The Model 3's trunk can hold far more than you'd expect thanks to a very broad pass-through and SUV-like fold-flat rear seats. We were able to fit an extra-large mountain bike in easily. Inside, cabin storage is plentiful, something we can't say about the other Tesla models we've owned.

Small-item storage

Other Tesla models come up short in this area, but not the Model 3. It has a decent-size center console armrest and, because it uses a column shifter, it has two more hidden storage compartments ahead of the central cupholders. There are decent-size door pockets with molded bottle holders, too.

Cargo space

The Model 3 is a sedan with a trunk, but it's nearly as commodious as a hatchback. The trunk is broad, but there's also a deep well under the false floor. The rear seats fold utterly flat, and the aperture between is quite large. In a pinch, you could actually lie down and sleep quite comfortably.

Child safety seat accommodation

The three top anchors are very easy to access under flip covers on the fixed parcel shelf. The lower LATCH anchors are tucked tightly between the seat cushions, so you must take care to avoid scratching the leather as you hook up a seat.


The Model 3 scores an A for its sound quality, navigation display, and the Autopilot traffic-aware cruise and lane management system. But it earns a D-minus because Tesla's chosen way to bring your smartphone into the audio environment involves Bluetooth audio and fiddling with your phone while driving.

Audio & navigation

The large Google-based navigation display is beautiful and easy to control. The Premium Upgrades package includes an upgraded audio system with fantastic wide-spectrum sound. But it demands undue attention to switch between modes. It has FM, HD and internet radio but no AM or satellite radio.

Smartphone integration

Tesla lags far behind in this area. There's no Apple CarPlay or Android Auto, but we're even more disappointed that an iPhone's music library doesn't come up on the screen when plugged in via the USB port; those are for power only. It's Bluetooth streaming audio or nothing — a huge hassle.

Driver aids

Our Model 3 is equipped with the Autopilot option, and it is the premier adaptive cruise and lane keeping system you can currently buy. The sensitivity of the collision alert and lane departure warning is easily customizable, but the adaptive cruise following distance is buried in the touchscreen.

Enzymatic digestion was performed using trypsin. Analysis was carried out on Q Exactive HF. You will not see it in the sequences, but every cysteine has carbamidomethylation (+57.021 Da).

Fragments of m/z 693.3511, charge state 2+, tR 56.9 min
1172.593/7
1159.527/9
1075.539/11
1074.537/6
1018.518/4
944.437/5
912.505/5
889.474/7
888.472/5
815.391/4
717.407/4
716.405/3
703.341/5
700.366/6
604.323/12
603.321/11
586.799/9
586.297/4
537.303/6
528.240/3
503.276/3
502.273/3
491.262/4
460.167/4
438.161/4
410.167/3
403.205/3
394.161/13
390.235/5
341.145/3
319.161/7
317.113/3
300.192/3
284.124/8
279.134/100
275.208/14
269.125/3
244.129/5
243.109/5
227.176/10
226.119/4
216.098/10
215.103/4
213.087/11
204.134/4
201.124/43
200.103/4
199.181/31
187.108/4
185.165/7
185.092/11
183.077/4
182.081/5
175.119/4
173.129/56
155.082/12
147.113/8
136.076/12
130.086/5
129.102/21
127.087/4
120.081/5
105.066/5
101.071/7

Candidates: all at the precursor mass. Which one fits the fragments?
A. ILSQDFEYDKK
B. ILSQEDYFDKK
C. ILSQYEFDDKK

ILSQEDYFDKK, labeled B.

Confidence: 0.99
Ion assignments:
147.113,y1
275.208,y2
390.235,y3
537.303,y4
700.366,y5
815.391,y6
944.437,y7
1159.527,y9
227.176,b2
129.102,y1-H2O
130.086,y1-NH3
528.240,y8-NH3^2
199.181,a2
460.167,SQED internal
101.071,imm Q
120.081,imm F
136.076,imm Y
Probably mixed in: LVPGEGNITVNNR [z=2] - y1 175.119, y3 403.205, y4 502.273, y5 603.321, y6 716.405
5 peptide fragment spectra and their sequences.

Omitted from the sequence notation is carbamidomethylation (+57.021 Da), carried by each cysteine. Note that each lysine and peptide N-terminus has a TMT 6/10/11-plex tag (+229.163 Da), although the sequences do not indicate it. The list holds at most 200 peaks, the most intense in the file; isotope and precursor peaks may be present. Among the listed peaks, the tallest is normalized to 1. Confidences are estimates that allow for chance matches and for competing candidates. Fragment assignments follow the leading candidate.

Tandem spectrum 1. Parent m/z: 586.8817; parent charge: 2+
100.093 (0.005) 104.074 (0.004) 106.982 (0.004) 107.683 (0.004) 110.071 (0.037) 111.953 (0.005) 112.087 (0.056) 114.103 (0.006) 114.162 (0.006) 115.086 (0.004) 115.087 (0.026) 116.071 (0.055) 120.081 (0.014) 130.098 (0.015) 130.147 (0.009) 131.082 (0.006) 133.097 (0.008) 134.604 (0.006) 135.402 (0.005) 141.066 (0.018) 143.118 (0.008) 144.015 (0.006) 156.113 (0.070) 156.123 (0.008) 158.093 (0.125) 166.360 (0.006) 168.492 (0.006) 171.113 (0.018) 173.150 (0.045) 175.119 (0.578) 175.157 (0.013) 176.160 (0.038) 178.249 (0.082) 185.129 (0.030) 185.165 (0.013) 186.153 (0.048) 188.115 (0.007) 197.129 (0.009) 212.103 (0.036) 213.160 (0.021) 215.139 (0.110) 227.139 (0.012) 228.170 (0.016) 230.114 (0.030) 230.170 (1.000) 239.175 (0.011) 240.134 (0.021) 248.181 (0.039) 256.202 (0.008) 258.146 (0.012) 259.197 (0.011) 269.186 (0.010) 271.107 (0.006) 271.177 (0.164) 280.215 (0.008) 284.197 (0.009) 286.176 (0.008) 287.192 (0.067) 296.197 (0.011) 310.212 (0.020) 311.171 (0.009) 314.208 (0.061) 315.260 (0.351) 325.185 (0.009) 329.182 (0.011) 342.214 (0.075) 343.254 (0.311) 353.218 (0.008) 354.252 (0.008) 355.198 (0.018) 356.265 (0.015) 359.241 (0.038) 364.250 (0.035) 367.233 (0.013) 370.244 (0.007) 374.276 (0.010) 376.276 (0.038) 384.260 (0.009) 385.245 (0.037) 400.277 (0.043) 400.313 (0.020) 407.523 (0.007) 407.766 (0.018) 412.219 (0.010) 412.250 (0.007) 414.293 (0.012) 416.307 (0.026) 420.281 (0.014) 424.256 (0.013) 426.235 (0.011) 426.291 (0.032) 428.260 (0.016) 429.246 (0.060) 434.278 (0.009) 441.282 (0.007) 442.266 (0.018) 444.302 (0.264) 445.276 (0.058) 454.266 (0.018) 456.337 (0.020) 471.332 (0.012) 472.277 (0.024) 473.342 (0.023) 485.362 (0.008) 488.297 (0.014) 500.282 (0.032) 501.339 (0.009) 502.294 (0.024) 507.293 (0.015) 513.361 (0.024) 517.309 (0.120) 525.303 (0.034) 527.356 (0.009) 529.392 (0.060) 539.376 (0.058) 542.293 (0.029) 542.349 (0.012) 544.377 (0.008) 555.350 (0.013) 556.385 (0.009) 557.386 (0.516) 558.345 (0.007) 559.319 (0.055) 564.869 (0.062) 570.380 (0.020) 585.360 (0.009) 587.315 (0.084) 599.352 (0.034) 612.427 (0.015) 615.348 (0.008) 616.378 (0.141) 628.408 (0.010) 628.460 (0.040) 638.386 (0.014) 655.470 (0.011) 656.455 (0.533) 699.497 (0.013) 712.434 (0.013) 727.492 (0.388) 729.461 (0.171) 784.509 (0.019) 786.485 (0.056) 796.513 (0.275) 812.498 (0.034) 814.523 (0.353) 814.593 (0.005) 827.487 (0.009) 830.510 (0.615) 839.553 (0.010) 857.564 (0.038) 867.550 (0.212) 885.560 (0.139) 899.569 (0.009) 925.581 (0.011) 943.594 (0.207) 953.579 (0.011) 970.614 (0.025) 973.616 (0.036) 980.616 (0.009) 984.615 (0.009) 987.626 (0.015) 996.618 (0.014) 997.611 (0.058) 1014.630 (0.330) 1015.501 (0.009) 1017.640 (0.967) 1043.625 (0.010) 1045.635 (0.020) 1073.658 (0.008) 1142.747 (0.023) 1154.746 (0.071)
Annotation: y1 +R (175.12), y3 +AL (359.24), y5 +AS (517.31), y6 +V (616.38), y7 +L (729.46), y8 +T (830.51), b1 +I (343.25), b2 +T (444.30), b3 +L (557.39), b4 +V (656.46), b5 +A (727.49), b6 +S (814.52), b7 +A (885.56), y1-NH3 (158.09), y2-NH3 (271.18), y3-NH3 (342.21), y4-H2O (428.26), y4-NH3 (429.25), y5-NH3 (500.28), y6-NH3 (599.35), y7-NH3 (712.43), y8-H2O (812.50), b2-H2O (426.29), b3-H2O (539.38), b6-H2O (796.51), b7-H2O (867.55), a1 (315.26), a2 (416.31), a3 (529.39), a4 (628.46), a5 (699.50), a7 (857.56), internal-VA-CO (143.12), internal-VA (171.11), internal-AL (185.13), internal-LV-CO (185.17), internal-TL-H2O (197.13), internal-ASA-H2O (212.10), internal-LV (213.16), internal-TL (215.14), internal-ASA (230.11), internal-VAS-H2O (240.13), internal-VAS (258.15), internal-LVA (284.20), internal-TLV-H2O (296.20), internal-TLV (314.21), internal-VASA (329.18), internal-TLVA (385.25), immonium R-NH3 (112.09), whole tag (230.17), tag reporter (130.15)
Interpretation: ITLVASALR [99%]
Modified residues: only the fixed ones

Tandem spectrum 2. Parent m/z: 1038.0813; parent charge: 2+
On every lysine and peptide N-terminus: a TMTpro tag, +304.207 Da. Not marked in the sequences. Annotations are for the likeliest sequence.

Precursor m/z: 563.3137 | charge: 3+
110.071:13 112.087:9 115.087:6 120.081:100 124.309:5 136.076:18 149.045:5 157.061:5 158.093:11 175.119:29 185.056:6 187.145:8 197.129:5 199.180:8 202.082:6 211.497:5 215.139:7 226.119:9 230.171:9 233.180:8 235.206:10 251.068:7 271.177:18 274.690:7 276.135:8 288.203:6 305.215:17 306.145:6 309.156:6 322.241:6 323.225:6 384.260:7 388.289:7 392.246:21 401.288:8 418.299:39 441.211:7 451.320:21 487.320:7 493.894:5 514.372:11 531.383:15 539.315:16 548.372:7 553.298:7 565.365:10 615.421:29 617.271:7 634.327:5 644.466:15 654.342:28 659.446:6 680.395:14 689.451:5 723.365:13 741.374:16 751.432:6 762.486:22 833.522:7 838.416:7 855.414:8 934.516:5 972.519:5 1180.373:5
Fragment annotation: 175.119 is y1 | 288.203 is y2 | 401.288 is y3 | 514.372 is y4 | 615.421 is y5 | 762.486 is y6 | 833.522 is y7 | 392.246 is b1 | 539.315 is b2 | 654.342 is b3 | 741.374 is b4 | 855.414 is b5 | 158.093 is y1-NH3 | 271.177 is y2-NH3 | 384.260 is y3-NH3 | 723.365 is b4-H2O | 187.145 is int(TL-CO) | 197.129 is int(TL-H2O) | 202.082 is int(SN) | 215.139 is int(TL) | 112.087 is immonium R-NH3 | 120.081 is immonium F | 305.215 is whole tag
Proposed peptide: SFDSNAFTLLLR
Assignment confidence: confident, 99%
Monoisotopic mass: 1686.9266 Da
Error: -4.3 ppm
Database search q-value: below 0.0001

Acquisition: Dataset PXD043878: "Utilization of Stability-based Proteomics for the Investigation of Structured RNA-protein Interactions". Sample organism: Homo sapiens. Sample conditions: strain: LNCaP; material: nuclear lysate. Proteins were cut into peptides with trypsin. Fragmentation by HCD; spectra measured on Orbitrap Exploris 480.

Voice control

The standard voice button didn't recognize names in our paired phone's contact list very well. We found ourselves using our phone's own voice search instead. It works best when you are looking for music outside your phone environment, such as on the Slacker and TuneIn services the vehicle supports.

Top consumer reviews

Read what other owners think about the 2018 Tesla Model 3.

First month from a former sports car owner
Matt W.M.,06/12/2018
I really like this car now. My first test drive was the day I purchased on faith about a month back. On that day I expected more out of it. My last car was a 350hp german sports car. While this has plenty of torque off the line, I thought it would be quicker. Now that I have driven this a few weeks I do really like the power, balance, and handling overall. It has grown on me. The stereo is great, but I end up using my phone or TuneIn, I hope there will be more popular options integrated into the car (Pandora or Spotify). The tech is amazing in the car, the sensors, remote access, HVAC, and interior design all are great value. The build quality is better now than a few months back, I have a few minor items that seam cheap or misaligned. I'd prefer stiffer suspension. Autopilot needs to improve, which it will, but part of that is my own comfort using in urban freeways. Does it have minor issues? Sure, but that has been true with every car I have purchased, German, Japanese, and American. I prefer this over any EV or hybrid I have driven. This is truly a fantastic and futuristic car.
Driving the Future
Sold my C series MB to purchase this car. As my first EV I didn't know exactly what to expect, but after waiting for 2 years without ever even having driven the car, it has exceeded my expectations. The interior is unlike a traditional car as are some of the driving characteristics - most particularly the regenerative braking. The acceleration is stellar and the suspension and steering above average. It's hard to compare to any other car since - in many respects - you are driving an iPad. Nearly every control routes through the center screen. I'm old (50's) but it still didn't take very long to adapt to the lack of instrument cluster, etc. Driving visibility is quite good. Despite the fact that I've only had it 5 months, nearly every feature has improved through periodic over-the-air software updates. This is revolutionary and someday will be the standard. Right now, it just really cool to receive updates that improve the interface and driving experience. Very happy to have this car and would buy it again and again.
Met expectations. Driven 1000 miles, so far all looks good. On long trips where most of the distance is highway miles with speed limit of 75mph ... range is reduced from 310 to something like 265. So will need more frequent super-charging. If I had know this earlier, I would have opted for the 18" wheels instead of the 19". It would have given an extra 30 mile range. Also if your daily commute is 20 miles each way to work ... no need to spend money on fast charging at home. On regular outlet I get 5miles/hr and usually can get 60 miles of charge in the night. Things to like: acceleration, no engine sound, regenerative braking, a/c vents, headlights, sound system, navigation.